This film version of Rick Riordan’s book, second in the Percy Jackson series, is much better than the critics would have us believe. True, the series is far beneath the quality of the revered Harry Potter, but there are plenty of neat touches that, as I walked out of the theater, made me feel good. There is plenty of action for children (mid school age I would recommend because some knowledge of Greek mythology is a must to understand the story and characters) and a lot of wit in the dialogue for adults. A good example of the latter is what the camp manager Mr. D. (Stanley Tucci) says. The D stands for Dionysus, Greek god of wine, who in a twist of irony was put under a curse by Zeus, king of gods, so that D’s wine turns into water when he drinks it. He says to a centaur, “You know the Christians have a guy who can do this in reverse.” You gotta like a film that includes such comments!
To go back to the beginning of the story, Percy and three other half bloods (as the children of a god and a mortal are called) were being chased through the forest as they attempted to make their way to the safety of Camp Half Blood. As their pursuers gain on them, Thalia stops, telling the others that she will hold off their enemies while they get away. Percy (Leven Rambin), son of the sea god Poseidon, and his two friends, Annabeth (Alexandra Daddario), daughter of Athena, and Grover (Brandon T. Jackson), a satyr, reluctantly press on to the camp. Thalia is killed, but even in death she serves her friends by turning into a mighty tree that sheds a barrier around the camp, protecting it from intruders.
Seven years go by, and the self appointed leader among the young demigods is Clarisse La Rue (Leven Rambin) who enjoys taunting Percy, especially when unexpectedly his previously unknown half brother Tyson (Douglas Smith) shows up. It’s hard to tell whether Percy is more shocked by discovering he has a sibling or that Tyson is a Cyclops. In the outer world these one-eyed creatures are regarded as vicious monsters, so Clarisse and her friends ostracize and taunt Tyson whenever they can.
There are lots of adventures ahead for them all, including a quest for the famous Golden Fleece, to be found somewhere in the Sea of Monsters, a.k.a The Bermuda Triangle. This is reached by a long taxi ride with a stop over in Washington D.C. where the UPS store is really the Olympus Parcel Service run by the messenger god Hermes. He asks them to speak with his estranged son Luke who is on the opposing side of the Quest. It seems that with the Fleece Luke, angry that his father had always neglected him, can awaken from his tomb the Father of the Gods Kronos, and…well, it all gets complicated, but lots of excitement.
Going into the film I was not too keen on the idea of glorifying old pagan gods and their offspring, but when it became obvious early on that these demigods had values—beginning with Thalia’s sacrificing her life, and then Percy during a training game making a smaller but similar sacrifice for the sake of another–I was won over. The characters might be pagans, but their values and deeds are very much like those taught by Christ. With its emphasis upon teamwork and friendship, as well as toleration of those who are different, this is a good film for young and old.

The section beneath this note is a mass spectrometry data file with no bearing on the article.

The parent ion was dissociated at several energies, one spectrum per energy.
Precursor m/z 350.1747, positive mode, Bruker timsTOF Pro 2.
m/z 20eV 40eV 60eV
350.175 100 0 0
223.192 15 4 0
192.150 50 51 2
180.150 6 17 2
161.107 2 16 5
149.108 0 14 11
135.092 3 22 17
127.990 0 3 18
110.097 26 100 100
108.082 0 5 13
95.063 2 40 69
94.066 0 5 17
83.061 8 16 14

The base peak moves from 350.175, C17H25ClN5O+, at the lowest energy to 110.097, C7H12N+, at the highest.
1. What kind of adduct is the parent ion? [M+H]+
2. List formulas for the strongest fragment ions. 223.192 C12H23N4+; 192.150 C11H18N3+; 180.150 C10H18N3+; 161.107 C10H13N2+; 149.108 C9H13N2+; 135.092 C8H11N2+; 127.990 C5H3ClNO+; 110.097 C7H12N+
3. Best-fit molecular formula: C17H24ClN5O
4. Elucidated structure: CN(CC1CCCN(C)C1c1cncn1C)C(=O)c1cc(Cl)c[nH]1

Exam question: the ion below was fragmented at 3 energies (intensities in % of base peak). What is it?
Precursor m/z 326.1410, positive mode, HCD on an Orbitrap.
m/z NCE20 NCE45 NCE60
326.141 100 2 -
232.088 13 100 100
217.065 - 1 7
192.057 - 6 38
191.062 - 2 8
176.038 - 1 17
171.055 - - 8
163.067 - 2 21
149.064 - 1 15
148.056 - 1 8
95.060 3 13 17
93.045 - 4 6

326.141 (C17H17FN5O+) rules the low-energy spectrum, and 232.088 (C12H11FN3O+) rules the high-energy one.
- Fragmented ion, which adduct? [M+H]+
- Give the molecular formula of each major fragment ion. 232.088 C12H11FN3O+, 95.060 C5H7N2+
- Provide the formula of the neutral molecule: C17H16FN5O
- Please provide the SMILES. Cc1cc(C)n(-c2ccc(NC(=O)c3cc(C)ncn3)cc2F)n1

These questions are to help caregivers discuss the film with young viewers. They should not be all used at once, but worked into a discussion that might begin with, “Tell me what you think of this movie…” Note that question 5 contains spoilers.
1. Which of the ancient Greek demigods does Percy represent? What did he do in the first film that Perseus did in the myth? (Yes, kill Medusa whose stare could turn a person into stone.)
2. This is a film that takes old gods and goddesses and makes them heroes today. How were the old gods very different from the God whom Christians (as well as Jews and Muslims) worship? How are the old stories—myths we call them—more like fairy tales?
3. Who in the film thinks of others and makes a sacrifice for them?
Thalia—how does she give everything for her three friends?
Percy—On the tower in the race to the top what does he do when a camper is in
Tyson—When a villain shoots at Percy, what does Tyson do?
4. Why do you think Clarissa and her followers are so mean to Tyson? Do you know someone who was treated badly because they were different? In what way were they not like others—a dark skin; could not speak well; dressed differently; were handicapped in some way; or—?
5. In the fight against Luke and his zombie crew in the Sea of Monsters Percy and his rival Clarissa grow to respect, and then to like, each other. How do you think Percy’s refusal to hold a grudge against her help them become friends? What do you think of Percy’s letting her take the Golden Fleece back to Half Blood Camp and receive the honor of bringing it back? Who really deserved the most credit? How is what Percy does an act of true friendship?